- Access is restricted to the Archives’ holdings of confidential archival records of the University that are less than 25 years old. These restrictions do not necessarily apply to the internal consultation, for official reasons, of archival records by employees of the University.
- Once the University’s archival records in our care have been in existence for 25 years, they may be considered open for public inspection unless there exists any University-imposed restrictions on access to such archival records.
- Should external researchers wish to consult restricted archival records of the University held at the Archives, they must apply in writing to the University Librarian. The final decision on granting access to these archival records lies with the University Librarian and University Archivist, in consultation with the head of the office of origin of such records.
- When donors have imposed access restrictions, those restrictions will be maintained for the length of time agreed upon.
- The University Archivist may restrict access to material based on the fragile condition of the material. Researchers however have the right to appeal in writing to the University Librarian where access has been restricted to fragile material.
- Access to the collections will be ensured through the maintenance and development of electronic and hardcopy finding aids.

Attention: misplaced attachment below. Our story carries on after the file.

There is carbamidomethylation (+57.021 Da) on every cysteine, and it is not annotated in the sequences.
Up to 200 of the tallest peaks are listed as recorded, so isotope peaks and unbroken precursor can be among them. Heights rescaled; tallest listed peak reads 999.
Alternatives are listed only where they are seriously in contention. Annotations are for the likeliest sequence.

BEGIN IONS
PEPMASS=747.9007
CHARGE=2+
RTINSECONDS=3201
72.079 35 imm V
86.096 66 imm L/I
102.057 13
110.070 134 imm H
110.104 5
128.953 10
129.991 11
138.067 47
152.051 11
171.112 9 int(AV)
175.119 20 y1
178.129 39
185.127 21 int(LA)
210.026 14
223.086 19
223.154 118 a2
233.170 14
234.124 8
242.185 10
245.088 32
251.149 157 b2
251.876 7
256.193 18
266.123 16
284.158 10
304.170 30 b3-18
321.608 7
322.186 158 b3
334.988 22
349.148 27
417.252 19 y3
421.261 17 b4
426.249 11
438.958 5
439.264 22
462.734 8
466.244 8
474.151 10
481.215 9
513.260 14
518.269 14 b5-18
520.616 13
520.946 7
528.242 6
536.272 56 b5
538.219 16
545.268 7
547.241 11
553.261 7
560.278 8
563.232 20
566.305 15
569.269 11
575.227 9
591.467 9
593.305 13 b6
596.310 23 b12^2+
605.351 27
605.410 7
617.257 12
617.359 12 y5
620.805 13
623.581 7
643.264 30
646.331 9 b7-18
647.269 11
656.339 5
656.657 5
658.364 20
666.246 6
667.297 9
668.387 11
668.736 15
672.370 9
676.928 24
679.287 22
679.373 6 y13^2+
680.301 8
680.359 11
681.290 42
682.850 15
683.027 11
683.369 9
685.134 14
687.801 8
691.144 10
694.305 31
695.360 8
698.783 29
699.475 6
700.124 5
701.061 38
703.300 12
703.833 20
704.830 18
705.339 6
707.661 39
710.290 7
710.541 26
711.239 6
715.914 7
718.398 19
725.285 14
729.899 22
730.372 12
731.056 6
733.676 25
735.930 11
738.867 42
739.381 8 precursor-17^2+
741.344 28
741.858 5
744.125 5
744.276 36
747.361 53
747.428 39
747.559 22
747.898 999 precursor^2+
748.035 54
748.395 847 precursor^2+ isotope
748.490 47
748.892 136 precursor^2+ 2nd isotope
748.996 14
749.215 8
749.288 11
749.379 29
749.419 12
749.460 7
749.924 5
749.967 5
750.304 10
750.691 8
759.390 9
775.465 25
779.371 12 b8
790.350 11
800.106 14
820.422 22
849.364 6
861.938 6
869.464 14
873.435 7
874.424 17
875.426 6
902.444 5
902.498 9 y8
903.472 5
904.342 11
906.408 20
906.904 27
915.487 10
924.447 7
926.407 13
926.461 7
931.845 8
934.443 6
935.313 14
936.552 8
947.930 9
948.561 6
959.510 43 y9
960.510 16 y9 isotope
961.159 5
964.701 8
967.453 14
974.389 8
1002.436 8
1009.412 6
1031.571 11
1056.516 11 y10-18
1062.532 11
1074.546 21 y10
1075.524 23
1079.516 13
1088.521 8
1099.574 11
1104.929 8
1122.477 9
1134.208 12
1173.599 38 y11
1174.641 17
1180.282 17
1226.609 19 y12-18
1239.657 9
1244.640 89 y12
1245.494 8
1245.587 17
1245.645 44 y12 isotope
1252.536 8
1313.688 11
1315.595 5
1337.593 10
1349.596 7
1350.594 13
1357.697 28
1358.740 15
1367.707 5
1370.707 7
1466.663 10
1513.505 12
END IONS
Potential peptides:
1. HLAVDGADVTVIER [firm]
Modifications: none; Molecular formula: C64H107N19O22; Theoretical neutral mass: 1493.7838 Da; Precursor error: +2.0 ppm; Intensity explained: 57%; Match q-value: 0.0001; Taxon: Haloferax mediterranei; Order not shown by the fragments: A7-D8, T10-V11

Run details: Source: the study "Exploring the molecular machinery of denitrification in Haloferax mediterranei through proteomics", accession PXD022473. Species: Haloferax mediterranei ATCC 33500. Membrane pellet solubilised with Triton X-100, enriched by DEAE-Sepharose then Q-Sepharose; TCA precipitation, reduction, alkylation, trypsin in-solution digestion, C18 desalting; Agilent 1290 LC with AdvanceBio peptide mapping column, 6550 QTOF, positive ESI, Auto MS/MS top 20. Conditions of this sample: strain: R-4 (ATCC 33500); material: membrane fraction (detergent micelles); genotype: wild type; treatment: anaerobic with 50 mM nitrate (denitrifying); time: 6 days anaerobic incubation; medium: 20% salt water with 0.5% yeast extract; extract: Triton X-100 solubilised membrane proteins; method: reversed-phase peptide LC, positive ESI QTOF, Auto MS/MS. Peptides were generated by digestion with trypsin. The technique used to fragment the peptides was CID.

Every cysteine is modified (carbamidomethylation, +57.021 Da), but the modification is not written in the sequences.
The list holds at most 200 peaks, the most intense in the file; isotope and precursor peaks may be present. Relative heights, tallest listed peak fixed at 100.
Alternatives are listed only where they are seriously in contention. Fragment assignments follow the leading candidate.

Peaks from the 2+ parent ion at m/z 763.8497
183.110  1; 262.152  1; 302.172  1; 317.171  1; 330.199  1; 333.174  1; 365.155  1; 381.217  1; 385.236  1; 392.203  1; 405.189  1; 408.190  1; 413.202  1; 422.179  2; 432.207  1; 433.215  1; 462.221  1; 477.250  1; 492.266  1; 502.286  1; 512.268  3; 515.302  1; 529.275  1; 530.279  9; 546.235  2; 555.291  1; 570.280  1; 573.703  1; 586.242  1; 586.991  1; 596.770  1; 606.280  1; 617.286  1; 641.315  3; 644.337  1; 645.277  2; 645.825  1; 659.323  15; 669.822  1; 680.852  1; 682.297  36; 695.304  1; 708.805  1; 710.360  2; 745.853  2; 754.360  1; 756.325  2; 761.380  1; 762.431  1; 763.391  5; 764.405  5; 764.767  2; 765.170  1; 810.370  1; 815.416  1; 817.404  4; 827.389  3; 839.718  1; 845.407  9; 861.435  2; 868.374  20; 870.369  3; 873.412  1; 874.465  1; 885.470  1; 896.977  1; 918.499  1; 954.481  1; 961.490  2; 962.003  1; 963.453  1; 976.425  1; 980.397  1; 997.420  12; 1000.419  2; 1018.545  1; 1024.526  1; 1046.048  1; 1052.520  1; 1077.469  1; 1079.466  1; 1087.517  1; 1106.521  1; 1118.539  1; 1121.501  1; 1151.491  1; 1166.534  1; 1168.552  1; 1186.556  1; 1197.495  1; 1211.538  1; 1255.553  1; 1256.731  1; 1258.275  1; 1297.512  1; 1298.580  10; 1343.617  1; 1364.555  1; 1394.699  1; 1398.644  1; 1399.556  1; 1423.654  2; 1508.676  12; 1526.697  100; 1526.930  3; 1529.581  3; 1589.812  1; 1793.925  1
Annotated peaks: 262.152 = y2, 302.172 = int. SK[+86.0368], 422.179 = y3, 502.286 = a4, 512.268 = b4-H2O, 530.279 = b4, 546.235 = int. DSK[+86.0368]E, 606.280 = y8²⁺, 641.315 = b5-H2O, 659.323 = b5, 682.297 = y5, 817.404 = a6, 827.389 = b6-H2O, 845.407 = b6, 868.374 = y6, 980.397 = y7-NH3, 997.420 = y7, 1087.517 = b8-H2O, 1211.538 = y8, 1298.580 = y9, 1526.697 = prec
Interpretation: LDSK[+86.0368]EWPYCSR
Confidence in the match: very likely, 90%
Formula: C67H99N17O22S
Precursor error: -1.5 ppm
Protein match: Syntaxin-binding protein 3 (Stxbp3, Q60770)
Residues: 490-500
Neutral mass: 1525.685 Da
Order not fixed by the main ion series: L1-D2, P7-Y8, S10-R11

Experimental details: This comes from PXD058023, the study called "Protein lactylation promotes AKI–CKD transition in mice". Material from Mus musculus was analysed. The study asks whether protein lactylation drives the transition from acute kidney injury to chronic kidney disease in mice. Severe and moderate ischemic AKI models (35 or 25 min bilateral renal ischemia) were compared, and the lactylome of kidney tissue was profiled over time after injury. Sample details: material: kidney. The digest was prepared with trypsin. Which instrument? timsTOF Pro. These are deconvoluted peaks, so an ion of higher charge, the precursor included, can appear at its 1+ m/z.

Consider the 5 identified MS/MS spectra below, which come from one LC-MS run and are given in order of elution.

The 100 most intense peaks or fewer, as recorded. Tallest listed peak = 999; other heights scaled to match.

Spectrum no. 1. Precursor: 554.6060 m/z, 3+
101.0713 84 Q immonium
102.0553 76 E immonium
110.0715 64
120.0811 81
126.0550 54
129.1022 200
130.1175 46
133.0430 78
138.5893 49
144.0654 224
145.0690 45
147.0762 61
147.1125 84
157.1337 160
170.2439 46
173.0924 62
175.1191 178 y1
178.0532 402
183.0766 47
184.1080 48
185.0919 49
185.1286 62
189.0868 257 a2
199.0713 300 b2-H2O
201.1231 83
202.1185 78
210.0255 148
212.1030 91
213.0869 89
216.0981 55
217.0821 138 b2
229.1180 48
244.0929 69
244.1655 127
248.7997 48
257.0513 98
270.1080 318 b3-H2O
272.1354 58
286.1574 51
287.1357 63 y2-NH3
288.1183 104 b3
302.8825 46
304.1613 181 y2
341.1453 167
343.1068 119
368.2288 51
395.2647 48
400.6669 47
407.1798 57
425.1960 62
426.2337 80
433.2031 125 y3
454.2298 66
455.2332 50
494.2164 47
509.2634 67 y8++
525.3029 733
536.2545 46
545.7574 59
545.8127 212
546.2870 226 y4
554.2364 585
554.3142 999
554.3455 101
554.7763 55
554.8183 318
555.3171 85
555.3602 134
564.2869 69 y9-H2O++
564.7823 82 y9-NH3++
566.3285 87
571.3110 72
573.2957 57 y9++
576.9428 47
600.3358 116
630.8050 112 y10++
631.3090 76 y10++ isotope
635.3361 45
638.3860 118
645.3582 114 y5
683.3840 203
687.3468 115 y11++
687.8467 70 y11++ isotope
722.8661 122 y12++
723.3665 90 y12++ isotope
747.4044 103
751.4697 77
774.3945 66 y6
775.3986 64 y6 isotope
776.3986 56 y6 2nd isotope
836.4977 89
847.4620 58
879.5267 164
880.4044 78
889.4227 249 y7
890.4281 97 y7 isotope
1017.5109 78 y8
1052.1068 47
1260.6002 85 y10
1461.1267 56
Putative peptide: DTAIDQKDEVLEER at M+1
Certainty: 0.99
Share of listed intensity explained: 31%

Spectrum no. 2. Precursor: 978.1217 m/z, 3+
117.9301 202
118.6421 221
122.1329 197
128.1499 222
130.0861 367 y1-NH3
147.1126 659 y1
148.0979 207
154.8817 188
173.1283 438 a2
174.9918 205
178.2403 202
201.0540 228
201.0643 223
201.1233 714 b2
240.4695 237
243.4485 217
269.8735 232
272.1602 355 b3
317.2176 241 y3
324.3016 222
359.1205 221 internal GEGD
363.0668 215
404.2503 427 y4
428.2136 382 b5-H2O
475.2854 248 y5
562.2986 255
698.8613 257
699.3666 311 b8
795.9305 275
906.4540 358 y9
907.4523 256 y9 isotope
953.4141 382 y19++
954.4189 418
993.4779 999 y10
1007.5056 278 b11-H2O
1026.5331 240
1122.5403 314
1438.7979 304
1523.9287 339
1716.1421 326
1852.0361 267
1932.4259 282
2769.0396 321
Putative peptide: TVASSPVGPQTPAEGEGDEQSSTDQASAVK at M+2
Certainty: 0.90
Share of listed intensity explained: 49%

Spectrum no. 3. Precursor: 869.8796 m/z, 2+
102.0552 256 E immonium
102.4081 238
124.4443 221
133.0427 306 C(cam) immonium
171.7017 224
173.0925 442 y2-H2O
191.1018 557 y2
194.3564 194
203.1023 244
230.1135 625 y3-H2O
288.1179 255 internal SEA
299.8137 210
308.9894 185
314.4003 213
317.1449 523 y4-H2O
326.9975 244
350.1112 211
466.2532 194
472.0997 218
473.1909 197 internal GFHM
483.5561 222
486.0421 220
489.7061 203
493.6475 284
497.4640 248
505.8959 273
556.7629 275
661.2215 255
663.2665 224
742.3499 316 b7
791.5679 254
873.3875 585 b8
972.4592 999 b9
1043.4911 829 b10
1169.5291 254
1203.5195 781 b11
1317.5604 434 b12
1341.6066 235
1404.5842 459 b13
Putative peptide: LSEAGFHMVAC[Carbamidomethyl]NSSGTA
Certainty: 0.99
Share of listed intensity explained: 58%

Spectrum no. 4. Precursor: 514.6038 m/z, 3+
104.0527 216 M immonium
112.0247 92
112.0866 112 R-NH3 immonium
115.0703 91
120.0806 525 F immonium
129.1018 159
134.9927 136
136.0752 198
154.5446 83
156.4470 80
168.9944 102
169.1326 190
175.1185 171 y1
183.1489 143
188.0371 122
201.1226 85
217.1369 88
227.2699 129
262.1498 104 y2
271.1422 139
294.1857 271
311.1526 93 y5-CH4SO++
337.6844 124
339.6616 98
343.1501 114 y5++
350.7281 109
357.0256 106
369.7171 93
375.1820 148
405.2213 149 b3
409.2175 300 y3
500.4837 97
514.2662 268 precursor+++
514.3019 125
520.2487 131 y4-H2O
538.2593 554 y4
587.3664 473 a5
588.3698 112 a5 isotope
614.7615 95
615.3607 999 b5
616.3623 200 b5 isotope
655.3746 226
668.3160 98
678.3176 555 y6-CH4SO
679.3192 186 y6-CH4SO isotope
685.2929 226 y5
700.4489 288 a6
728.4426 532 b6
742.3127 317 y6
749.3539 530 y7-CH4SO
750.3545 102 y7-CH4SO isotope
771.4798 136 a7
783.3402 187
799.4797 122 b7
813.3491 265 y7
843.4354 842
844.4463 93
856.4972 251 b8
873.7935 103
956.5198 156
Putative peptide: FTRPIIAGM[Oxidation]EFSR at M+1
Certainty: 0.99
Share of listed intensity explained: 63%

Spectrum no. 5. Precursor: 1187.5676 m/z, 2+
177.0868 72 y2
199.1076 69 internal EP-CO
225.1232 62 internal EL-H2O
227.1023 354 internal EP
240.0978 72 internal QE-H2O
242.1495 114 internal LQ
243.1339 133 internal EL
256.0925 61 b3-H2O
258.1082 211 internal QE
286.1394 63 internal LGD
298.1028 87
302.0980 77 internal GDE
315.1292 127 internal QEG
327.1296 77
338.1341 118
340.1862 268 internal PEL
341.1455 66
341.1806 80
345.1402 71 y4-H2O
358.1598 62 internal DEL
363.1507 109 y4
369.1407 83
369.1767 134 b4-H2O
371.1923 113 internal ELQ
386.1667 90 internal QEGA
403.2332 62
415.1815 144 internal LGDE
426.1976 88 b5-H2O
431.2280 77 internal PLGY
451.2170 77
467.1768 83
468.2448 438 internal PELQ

- Researchers must complete the Registration and Indemnification Form before consulting or using the holdings of the University Archives.
- Material is consulted in the Archives’ Reading Room.
- No material may be taken out of the Archives.
- Our holdings are accessible through electronic and hard copy finding aids.
- Care must be taken when handling the Archives’ material. Researchers may only access one box at a time and they may only consult one file or item at a time from that box. The order of archival records must not be changed. Should researchers notice that the order of records has been disturbed, they must inform a member of the Archives staff.
- Only paper, pencils, research material and personal computers may be used in the Reading Room. Bags and briefcases must be placed in the designated storage area. No food, drink or smoking is allowed in the Archives.